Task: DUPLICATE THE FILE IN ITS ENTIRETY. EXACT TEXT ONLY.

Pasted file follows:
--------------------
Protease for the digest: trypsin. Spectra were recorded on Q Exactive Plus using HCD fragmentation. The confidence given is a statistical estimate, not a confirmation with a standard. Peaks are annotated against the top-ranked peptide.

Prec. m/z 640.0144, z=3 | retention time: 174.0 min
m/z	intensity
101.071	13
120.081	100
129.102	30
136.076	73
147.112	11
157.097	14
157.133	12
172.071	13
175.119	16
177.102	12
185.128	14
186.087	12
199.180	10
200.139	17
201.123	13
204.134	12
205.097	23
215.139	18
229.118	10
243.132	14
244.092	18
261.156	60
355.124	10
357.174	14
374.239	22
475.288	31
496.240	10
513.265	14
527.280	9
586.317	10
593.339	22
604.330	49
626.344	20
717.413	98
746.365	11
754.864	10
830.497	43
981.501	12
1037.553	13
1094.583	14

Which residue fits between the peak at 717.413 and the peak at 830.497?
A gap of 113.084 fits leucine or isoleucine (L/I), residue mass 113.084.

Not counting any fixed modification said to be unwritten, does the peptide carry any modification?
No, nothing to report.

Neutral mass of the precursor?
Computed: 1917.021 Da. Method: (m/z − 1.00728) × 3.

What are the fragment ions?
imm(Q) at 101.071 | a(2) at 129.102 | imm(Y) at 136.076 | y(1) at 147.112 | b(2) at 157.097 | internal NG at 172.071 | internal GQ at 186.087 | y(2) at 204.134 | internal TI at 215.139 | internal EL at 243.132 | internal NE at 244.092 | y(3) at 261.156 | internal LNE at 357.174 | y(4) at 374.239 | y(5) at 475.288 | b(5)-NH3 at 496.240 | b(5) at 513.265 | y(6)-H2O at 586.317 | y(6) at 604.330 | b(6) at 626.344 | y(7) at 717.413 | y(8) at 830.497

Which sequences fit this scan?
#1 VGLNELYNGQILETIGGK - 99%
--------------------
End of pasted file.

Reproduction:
Protease for the digest: trypsin. Spectra were recorded on Q Exactive Plus using HCD fragmentation. The confidence given is a statistical estimate, not a confirmation with a standard. Peaks are annotated against the top-ranked peptide.

Prec. m/z 640.0144, z=3 | retention time: 174.0 min
m/z	intensity
101.071	13
120.081	100
129.102	30
136.076	73
147.112	11
157.097	14
157.133	12
172.071	13
175.119	16
177.102	12
185.128	14
186.087	12
199.180	10
200.139	17
201.123	13
204.134	12
205.097	23
215.139	18
229.118	10
243.132	14
244.092	18
261.156	60
355.124	10
357.174	14
374.239	22
475.288	31
496.240	10
513.265	14
527.280	9
586.317	10
593.339	22
604.330	49
626.344	20
717.413	98
746.365	11
754.864	10
830.497	43
981.501	12
1037.553	13
1094.583	14

Which residue fits between the peak at 717.413 and the peak at 830.497?
A gap of 113.084 fits leucine or isoleucine (L/I), residue mass 113.084.

Not counting any fixed modification said to be unwritten, does the peptide carry any modification?
No, nothing to report.

Neutral mass of the precursor?
Computed: 1917.021 Da. Method: (m/z − 1.00728) × 3.

What are the fragment ions?
imm(Q) at 101.071 | a(2) at 129.102 | imm(Y) at 136.076 | y(1) at 147.112 | b(2) at 157.097 | internal NG at 172.071 | internal GQ at 186.087 | y(2) at 204.134 | internal TI at 215.139 | internal EL at 243.132 | internal NE at 244.092 | y(3) at 261.156 | internal LNE at 357.174 | y(4) at 374.239 | y(5) at 475.288 | b(5)-NH3 at 496.240 | b(5) at 513.265 | y(6)-H2O at 586.317 | y(6) at 604.330 | b(6) at 626.344 | y(7) at 717.413 | y(8) at 830.497

Which sequences fit this scan?
#1 VGLNELYNGQILETIGGK - 99%